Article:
Wednesday, January 5, 2011

The "Craft"

I had an interesting discussion with Patrick after we went for a run that I thought I'd share with you guys.

One of the most historically heated topics of debate, even before the internet existed, is the supremacy of one martial art or sport over another.

Is Muay Thai better than Tae Kwon Do? Boxing? Judo?

One of the problems with the way most people tackle these debates is that they use a frame too small for the scope of the topic.

Most people compare isolated techniques: ie. Someone once said to me, "The TKD kick is better than the MT kick, because you can throw it faster or in higher volume".

The folly in this is that each technique does not define the craft itself. MT kicks may be, be definition, slower than TKD kicks. However, they aren't used the same way. Thai boxers may double or triple up on kicks, but the intention and usage of the kick is different.

The craft of Thai boxing itself "works more like a heavy sword than a pair of quick nunchuks" (Kru Clifton Brown).

Similarly, the craft of Tae Kwon do is not defined by it's snappy kicks. Those kicks are meant to be thrown in high volumes and combinations in comparison to the Muay Thai kick. The TKD kick may be weaker by definition, but it isn't meant to be used as a single power shot the way Yodsanklai throws his heavy body kicks. This is not to say you can't KO someone with one TKD kick, but it isn't generally used that way.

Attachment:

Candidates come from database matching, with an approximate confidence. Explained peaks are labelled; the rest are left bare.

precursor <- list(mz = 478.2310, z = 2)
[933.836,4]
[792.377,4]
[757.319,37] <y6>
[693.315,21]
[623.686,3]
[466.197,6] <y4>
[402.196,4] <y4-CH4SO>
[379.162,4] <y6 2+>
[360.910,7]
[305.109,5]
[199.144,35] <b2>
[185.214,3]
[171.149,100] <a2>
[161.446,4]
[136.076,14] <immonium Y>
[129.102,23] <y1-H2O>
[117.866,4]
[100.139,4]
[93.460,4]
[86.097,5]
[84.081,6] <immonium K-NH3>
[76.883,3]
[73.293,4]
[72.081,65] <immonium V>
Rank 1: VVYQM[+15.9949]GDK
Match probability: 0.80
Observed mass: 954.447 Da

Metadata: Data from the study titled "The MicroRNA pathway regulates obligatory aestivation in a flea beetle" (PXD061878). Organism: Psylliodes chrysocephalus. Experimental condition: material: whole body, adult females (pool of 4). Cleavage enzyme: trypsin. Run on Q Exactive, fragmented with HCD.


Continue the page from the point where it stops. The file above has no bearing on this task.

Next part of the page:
This also goes for the concept of "power". Think about punches. Muay Thai generates it's power from a solid "press". To generalize a bit, Boxing's power has been described as more of a "sprint". It is a different type of power. While the press is arguable stronger than the sprint, the sprint still has enough force to affect its target.

These punches are also different in their application (again, the craft itself determines the technique's effectiveness). Boxing is a hands only sport/system, and as such, the punches are thrown in much higher volume in order to score as well as set up the KO shot. Power, in this understanding, is relative.

This is also why certain foot works and body motions make sense in boxing, but are subject to punishment in a Muay Thai situation.

At the end of the day, the point we came to was: Comparing techniques amounts to little. The truth lies in the proficiency has in one's craft.

A good MT fighter can beat a crappy TKD fighter. A good boxer can beat a crappy MT fighter. These roles can be reversed as well. The veteran in one craft can defeat the novice in the other. Anything can be effective when it's used the way it's meant to be better than the opponent at hand.

The most important thing is to believe in your craft. As students of Muay Thai, you have to understand what you are doing and why. You have to be confident in the philosophy behind it.

Remember: the craft itself is not defined by a technique, but by the system that utilizes all of its techniques together.

Trust in your instructors to show you the way, and your own hard work will help carry you through it.

Don't get caught up in the inane martial arts conversations happening out there.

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